The main challenges of brand valuations today remain their arbitrary measurements and a very few agreed upon systems and processes for evaluating brand assets. For example, in October 2008, a London-based brand-valuation consultancy Brand Finance noted in their “Brand Finance Global 500” report that, due to “the flailing economy”, brand value for the top 100 brands has declined 4.2%, or $67 billion, in between January and September 2008. At the same time, in their evaluation of this same time period, Millward Brown Optimor claimed that “in a year of global economic turmoil, the value of the top 100 brands increased by 2 percent to $2 trillion.”
In recent years, Interbrand’s rankings in particular have been more openly criticized, mostly because its notorious tardiness to include digital brands in their report. Most famously, due to the sheer size of its market, Apple brand is still not among top 10 global brands there, despite its steady sales and its status as an innovator in the areas of media and design. “Brands are inspired by Apple more than anyone else. They transformed the music business, and people are taking what they did seriously,” notes Simon Williams, Chairman of branding consultancy Sterling Group. Google is, in Interbrand’s report, ranked similarly low, as number seven. One brand consultant recently told me: “Interbrand hasn’t really taken into account how the web changes the brand management rules. For generational and cultural reasons, probably.”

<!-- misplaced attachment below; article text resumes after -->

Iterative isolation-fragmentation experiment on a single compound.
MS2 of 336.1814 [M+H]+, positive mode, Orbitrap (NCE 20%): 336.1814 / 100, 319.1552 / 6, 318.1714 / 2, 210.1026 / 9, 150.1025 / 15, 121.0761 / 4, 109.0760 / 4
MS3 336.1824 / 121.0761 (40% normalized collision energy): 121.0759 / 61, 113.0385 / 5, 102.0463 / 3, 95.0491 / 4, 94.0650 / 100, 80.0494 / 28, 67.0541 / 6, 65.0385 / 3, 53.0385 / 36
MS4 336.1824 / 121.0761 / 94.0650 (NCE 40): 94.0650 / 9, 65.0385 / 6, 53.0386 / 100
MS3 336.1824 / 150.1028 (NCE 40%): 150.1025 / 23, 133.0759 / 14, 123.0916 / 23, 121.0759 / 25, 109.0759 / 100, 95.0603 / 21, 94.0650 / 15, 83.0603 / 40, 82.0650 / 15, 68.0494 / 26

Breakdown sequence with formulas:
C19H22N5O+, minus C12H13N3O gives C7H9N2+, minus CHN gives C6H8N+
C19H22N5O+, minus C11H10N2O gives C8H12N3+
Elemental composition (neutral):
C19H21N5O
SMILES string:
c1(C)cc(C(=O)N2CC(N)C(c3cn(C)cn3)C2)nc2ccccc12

Methods that Interbrand and other branding consultancies use today are based on a deep-rooted belief that a link between consumers’ purchasing behavior and the economic performance of brands is chiefly caused by brands’ communication that mediates people’s perceptions of brands. As the same brand consultant puts it, “We talk a lot about brands. We are proud of our brands. But, we consider brands in much less dynamic and much more patrimonial way than our consumers do. A brand is [still] often a synonym for advertising and image.”
Well, now, that’s the problem.
Originally published on May 19, 2010